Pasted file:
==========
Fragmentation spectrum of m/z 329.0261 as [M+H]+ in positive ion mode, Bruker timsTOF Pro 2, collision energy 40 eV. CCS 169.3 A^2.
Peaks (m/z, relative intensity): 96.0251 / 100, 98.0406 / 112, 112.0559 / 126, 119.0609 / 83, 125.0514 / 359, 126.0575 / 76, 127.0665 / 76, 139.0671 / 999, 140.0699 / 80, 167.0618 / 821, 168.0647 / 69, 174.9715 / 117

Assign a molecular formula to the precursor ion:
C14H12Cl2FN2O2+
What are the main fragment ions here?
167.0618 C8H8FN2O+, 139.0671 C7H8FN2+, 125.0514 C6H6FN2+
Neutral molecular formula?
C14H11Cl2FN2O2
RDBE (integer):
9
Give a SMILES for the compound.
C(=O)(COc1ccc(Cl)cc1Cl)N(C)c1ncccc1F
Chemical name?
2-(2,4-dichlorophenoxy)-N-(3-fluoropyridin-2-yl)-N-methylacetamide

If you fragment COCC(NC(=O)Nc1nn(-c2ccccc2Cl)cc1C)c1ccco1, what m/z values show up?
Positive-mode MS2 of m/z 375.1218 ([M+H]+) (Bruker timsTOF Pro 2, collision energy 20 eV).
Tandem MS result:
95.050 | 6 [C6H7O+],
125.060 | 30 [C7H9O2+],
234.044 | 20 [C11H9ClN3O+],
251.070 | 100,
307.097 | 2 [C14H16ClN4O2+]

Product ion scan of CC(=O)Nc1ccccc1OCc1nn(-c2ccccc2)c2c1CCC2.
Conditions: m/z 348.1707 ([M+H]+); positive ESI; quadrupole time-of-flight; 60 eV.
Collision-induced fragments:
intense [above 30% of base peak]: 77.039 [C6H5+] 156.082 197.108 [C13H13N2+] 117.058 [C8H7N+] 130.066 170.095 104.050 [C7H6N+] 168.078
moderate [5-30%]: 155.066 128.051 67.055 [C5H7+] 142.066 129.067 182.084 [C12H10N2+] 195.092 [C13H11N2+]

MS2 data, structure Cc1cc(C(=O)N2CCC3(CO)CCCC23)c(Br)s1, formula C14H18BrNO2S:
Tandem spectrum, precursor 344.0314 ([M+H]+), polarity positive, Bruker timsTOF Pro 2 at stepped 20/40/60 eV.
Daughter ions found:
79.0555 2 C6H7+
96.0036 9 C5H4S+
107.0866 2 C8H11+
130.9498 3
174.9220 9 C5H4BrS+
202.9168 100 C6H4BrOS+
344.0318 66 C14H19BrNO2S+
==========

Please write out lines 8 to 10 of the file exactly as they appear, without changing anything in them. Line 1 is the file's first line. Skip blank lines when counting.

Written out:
C14H11Cl2FN2O2
RDBE (integer):
9